More overcast mornings have us in a funk, all weary and wobbly through the hours before noon. I'm surrounded by zombies at work, hungry for brains. I admit to a sluggish desire to bury myself deep under blankets and sleep through this idle slab of the day, but it's not part of a viable economic system. We have to get up and shake off these clouds, pretend it's worth it, at least Monday through Friday.
Besides, I still prefer semi-darkness to that beam of summer sunlight in August that cuts through the heaviest drapes and scans across my room like a Xerox machine. I can get up, just give me a minute.
So I tug on my bicycle helmet (the boss has a fit if I don't), tighten my shoelaces. Fill my water bottle, carry the bike to the door. Turn off the radio (as NPR shifts into its second half hour) and step outside. Seconds later I'm squeezing the brakes, letting myself down the hill gently toward historic El Toro Road below--a paved six-to-eight-lane thoroughfare between two steep hillsides. I pedal this flat section of my route for a half a mile and maneuver right to face a gradual but imposing, loooong upward climb.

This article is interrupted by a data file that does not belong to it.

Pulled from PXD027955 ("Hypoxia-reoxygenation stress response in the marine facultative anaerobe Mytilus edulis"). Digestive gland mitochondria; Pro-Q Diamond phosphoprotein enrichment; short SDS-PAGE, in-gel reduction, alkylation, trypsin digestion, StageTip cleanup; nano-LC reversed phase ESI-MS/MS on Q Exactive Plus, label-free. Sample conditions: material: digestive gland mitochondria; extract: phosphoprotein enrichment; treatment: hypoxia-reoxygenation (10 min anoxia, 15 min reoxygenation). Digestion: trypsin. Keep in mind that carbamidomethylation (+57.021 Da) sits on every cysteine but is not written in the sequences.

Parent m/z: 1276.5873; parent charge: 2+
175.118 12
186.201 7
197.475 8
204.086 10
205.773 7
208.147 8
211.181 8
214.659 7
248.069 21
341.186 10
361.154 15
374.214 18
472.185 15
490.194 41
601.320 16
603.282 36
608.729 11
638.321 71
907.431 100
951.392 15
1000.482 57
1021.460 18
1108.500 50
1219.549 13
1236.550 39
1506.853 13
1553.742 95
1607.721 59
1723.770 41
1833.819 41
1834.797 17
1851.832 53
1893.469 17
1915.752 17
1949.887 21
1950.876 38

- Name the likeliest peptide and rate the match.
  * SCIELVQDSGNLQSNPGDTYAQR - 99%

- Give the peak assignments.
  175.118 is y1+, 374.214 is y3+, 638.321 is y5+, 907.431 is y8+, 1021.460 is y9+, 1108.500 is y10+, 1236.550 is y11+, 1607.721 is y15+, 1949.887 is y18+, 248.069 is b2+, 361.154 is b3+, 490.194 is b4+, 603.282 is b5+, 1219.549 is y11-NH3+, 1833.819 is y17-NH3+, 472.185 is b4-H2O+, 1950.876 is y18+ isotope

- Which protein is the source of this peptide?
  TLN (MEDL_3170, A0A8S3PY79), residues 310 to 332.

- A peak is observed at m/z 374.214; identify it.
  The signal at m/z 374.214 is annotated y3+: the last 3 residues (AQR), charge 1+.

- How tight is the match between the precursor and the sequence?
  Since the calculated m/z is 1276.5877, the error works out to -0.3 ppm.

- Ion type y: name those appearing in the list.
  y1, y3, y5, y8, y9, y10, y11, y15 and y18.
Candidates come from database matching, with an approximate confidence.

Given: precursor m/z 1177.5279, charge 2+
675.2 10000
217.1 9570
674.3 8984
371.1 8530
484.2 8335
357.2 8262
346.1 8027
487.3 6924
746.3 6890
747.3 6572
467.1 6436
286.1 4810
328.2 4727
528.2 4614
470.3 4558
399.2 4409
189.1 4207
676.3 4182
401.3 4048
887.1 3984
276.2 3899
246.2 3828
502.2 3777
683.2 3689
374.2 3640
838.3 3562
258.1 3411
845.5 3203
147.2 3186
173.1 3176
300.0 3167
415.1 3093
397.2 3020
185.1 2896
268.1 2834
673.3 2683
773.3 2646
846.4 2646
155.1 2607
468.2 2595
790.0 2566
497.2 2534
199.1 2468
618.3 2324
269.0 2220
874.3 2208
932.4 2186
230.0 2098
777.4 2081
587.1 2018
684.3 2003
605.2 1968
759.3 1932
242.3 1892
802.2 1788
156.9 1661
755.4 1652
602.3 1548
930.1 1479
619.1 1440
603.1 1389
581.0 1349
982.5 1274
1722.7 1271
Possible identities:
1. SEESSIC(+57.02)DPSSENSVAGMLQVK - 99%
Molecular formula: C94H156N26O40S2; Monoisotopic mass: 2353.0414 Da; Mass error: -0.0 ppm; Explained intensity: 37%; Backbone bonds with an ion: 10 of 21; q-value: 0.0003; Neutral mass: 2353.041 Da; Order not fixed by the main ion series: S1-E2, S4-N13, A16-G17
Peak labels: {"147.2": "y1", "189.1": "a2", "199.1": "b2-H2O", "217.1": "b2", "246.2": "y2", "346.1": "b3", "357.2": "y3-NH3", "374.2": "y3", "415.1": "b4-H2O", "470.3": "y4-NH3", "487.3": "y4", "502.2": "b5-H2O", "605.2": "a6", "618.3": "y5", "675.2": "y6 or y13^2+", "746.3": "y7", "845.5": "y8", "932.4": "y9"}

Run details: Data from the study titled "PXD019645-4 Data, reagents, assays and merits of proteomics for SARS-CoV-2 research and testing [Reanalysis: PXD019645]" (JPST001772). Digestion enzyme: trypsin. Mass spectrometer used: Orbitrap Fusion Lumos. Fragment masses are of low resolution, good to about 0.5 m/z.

I go at it, lowering gears. The clouds aren't so bad where there is no shade. Smashed bottles glimmer like stones under water. An interesting roadside mosaic of glass, gaskets, pennies, squashed pine cones, whatever can stick to the ground and not roll downhill, distract me from the Cadillac Escalades and UPS trucks roaring past at 50 mph. Defensive steering is like a first cup of coffee. Objets d'art become more real. Clarity.
The pines beside the road, by the way, the bushes and flowers: all planted by man. Groomed urban landscaping on the top of a coastal scrub hill? Where are the sheep? Daffodils and street lamps, sign posts, stop lights, a golf course. Yeah, I know I'm waking up when I see these things I wouldn't dream about.